Complex Oxide Heterostructures: How did we get here and where are we going?
Written by Rahul Rao
In his David Turnbull Lecture, Chang-Beom Eom of the University of Wisconsin–Madison spoke not only about his own group’s work with thin-film epitaxy of oxide materials, but about the field at large. He discussed several recent breakthroughs in complex oxide thin films, how the field had progressed in the past decades. Eom concluded by listing a pair of the latest obstacles facing better thin films and how his group had begun surmounting them.
Engineers and materials scientists have taken an interest in complex oxides due to their wide range of properties, everything from piezoelectricity to ferromagnetism to superconductivity, that are particularly useful for applications in electronics. Complex oxides come in varying forms, including ceramics and single crystals, and there are multiple ways to prepare them.
But Eom’s talk and work both focused on thin films grown through epitaxy, which have a few lustrous qualities for researchers. Epitaxial thin films lack the grain boundaries often found in ceramics, making thin films’ properties easier to study. Researchers can also control epitaxial thin films’ orientation, and thin films are riper for strain engineering.
But it wasn’t until very recently that researchers knew how to grow complex oxides in thin-film form. Eom first encountered the idea as a graduate student working on high-temperature superconductors in the late 1980s, when a colleague hacked together a method of growing a superconductor on a substrate of strontium-based artificial gemstone. This relatively primitive ex situ method, Eom said, had a number of severe limitations. It produced roughly textured layers that smeared into each other, which made crafting multilayer structures prohibitively difficult.
To get around this, Eom and other researchers in the 1990s developed a new in situ method. That came with its own challenges; the layers were challenging to control, and they required high oxygen pressure for stability—something incompatible with traditional vacuum systems. To overcome these challenges, researchers developed a new pumping system with multiple pressure levels.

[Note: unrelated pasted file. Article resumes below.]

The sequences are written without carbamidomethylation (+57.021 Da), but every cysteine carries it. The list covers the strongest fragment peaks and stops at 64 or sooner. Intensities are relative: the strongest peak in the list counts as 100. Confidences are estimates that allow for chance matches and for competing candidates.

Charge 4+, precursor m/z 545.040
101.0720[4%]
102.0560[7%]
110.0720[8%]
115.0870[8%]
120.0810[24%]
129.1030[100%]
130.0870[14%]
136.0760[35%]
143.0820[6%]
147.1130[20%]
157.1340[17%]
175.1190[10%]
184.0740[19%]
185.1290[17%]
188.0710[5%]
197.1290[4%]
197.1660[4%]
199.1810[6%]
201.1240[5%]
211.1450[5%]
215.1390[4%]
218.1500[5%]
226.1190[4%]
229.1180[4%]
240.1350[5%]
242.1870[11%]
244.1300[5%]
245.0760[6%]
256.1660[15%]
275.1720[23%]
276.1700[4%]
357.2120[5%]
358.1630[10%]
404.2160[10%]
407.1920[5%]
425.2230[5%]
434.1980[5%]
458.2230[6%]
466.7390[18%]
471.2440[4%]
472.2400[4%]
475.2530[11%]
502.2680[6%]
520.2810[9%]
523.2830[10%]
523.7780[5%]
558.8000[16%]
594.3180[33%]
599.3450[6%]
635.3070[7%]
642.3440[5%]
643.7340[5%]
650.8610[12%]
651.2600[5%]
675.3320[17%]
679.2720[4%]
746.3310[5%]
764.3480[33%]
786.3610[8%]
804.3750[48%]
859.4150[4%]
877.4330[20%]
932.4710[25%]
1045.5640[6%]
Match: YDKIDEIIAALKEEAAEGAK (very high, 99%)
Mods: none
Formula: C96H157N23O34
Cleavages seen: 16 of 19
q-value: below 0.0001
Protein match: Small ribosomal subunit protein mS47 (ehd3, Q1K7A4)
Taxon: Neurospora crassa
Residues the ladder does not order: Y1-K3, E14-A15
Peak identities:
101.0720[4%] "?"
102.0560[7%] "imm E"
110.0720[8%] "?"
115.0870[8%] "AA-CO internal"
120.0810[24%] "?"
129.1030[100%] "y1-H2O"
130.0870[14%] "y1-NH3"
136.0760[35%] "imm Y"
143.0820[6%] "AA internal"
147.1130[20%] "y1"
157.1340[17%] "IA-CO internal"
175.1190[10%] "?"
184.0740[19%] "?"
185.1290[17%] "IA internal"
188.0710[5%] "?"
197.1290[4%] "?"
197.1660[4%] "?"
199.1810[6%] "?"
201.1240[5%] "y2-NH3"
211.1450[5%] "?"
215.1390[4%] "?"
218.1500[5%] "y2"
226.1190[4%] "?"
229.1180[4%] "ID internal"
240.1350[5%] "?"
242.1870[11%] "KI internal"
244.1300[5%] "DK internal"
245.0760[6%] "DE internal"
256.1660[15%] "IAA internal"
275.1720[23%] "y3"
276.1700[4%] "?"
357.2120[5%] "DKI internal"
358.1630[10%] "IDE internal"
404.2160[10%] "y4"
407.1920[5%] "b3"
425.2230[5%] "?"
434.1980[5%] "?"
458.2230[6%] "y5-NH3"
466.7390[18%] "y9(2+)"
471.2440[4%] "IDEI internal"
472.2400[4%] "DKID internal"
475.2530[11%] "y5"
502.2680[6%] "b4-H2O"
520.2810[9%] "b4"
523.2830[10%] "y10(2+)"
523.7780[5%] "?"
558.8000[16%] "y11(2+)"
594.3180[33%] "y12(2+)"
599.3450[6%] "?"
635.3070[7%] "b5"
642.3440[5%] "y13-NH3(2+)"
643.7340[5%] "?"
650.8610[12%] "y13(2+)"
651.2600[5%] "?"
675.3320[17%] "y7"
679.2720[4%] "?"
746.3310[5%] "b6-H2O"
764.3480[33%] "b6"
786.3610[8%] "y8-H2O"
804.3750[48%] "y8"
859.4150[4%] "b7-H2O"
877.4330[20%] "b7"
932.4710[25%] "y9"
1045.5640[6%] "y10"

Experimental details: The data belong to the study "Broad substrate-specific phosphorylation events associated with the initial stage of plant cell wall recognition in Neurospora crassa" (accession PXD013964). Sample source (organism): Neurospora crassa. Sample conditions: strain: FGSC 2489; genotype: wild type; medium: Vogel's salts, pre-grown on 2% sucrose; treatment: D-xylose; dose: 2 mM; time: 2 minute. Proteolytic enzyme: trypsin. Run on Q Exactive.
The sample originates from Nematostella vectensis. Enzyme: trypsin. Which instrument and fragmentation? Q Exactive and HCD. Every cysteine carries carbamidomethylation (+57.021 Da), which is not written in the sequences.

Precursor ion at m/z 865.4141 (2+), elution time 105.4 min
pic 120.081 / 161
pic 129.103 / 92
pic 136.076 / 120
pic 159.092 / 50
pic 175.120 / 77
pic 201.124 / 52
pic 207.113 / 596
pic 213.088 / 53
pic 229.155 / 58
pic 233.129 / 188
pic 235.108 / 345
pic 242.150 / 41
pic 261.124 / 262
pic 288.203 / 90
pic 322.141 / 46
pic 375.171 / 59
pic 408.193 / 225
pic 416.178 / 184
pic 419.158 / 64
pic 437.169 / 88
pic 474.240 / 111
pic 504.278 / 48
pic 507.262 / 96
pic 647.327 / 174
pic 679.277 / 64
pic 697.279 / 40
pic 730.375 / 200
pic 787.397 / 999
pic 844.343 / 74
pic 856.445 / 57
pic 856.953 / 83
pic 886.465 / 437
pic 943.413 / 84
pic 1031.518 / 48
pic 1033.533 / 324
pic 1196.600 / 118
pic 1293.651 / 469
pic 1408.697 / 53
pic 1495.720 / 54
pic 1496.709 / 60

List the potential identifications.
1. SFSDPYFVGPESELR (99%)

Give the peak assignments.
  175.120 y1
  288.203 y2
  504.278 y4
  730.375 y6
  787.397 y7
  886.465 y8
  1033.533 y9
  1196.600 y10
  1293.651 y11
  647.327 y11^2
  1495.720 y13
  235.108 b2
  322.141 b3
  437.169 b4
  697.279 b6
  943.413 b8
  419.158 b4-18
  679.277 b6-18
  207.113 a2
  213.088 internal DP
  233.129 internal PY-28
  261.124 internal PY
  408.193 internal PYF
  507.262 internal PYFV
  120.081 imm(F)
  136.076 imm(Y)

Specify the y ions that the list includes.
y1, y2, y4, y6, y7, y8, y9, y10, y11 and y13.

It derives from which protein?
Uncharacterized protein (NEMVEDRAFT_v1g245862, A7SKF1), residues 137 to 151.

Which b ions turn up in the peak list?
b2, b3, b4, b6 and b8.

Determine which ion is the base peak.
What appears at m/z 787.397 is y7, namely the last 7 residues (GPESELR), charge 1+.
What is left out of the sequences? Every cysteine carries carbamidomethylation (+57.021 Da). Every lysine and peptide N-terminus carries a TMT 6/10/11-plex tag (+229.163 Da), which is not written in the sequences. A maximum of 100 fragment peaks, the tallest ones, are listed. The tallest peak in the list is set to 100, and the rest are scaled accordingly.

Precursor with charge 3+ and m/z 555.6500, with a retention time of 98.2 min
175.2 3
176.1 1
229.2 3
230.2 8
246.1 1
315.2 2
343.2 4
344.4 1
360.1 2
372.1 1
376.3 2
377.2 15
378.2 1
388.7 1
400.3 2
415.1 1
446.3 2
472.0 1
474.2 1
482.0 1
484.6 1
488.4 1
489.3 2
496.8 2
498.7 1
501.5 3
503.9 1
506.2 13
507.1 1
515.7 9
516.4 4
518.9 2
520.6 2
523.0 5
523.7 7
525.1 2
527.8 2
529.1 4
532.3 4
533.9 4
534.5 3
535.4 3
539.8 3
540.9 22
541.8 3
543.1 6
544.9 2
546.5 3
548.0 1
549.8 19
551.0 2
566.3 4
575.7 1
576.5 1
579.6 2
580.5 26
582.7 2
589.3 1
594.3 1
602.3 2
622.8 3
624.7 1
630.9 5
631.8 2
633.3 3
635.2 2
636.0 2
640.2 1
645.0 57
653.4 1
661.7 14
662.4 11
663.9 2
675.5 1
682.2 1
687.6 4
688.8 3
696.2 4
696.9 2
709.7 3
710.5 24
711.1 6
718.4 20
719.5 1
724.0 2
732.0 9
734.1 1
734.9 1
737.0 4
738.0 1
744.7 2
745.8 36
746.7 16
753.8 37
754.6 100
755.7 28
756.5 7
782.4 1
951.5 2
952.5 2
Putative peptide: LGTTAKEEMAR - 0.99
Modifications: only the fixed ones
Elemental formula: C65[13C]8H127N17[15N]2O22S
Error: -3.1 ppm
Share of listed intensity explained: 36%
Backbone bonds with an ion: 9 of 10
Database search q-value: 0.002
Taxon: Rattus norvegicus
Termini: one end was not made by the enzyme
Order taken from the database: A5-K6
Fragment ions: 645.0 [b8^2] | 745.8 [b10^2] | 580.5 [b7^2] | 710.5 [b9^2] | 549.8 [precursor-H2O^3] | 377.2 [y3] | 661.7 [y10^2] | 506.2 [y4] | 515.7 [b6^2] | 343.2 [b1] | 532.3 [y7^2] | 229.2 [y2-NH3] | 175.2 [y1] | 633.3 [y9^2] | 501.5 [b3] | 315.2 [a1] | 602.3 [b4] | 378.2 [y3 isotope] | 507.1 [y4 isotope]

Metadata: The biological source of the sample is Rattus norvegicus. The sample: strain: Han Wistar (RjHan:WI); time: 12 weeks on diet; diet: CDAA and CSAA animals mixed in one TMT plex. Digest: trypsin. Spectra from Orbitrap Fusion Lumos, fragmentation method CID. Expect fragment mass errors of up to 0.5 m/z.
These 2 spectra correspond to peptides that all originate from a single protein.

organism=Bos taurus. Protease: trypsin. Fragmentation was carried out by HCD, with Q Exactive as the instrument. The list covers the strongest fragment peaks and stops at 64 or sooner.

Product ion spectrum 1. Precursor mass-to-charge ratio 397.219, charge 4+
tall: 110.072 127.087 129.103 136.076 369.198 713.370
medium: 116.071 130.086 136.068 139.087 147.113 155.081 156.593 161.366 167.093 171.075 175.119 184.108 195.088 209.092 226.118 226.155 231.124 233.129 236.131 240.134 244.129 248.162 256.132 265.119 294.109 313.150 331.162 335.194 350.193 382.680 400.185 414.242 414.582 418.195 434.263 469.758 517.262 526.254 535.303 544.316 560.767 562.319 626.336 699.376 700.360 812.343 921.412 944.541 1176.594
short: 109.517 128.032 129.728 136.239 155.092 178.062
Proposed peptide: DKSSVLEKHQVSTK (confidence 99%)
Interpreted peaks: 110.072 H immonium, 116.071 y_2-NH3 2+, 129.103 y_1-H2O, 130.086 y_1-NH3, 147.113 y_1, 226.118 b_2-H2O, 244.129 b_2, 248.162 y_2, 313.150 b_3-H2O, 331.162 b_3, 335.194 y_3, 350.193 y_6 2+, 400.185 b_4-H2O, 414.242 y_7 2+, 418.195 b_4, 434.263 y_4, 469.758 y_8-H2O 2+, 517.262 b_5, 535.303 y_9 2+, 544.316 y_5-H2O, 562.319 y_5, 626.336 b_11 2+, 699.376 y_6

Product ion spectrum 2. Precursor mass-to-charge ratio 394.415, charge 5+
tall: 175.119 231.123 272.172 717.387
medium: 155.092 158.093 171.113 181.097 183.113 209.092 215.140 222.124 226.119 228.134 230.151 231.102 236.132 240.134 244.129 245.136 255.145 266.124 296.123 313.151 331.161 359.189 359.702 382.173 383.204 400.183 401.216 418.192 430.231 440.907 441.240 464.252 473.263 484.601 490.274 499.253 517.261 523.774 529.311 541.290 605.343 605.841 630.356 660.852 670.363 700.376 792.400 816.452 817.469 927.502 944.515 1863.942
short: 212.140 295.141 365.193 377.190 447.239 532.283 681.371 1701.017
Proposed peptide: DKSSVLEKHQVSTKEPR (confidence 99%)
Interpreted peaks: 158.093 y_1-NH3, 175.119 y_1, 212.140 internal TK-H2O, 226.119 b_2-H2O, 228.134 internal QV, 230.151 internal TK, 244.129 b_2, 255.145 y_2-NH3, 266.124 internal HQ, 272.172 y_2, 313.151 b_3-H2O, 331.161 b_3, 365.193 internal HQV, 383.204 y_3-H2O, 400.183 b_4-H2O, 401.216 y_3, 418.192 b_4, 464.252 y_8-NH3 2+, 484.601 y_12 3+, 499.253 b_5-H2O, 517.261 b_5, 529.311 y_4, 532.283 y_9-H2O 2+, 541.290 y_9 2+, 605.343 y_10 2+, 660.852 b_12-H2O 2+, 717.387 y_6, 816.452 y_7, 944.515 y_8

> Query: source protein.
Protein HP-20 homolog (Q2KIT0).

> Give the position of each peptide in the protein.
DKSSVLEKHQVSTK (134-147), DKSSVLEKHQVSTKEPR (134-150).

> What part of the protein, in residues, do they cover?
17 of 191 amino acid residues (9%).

Epitaxial complex oxide films have advanced in leaps and bounds since the 1990s, but researchers working with them still face formidable challenges. One how to find, control, and zap out defects, a goal that’s especially pressing to anybody working with semiconductors or electronics. The key, Eom said, is to achieve greater control over the thin films. To that end, Eom’s group has tinkered with a new chemical pulsed laser deposition approach.
Another challenge is that, while epitaxy is good at making multiple layers with similar layers, it struggles to deposit multiple, starkly distinct properties. Doing this could create better and more optimal methods, but it will require currently experimental methods. Eom discussed several methods his group was trying out, including growing films on graphene or growing them on a “sacrificial layer” that could be peeled away.
Such methods can create a previously unexplored type of thin film: a bilayer heterostructure whose layers are slightly twisted with respect to each other.
Chang-Beom Eom received the David Turnbull Lectureship for his “pioneering research and insightful lectures on epitaxy of oxide materials and its impact on applications in electronics.”
The David Turnbull Lectureship recognizes the career contribution of a scientist to fundamental understanding of the science of materials through experimental and/or theoretical research. In the spirit of the life work of David Turnbull, writing and lecturing also can be factors in the selection process.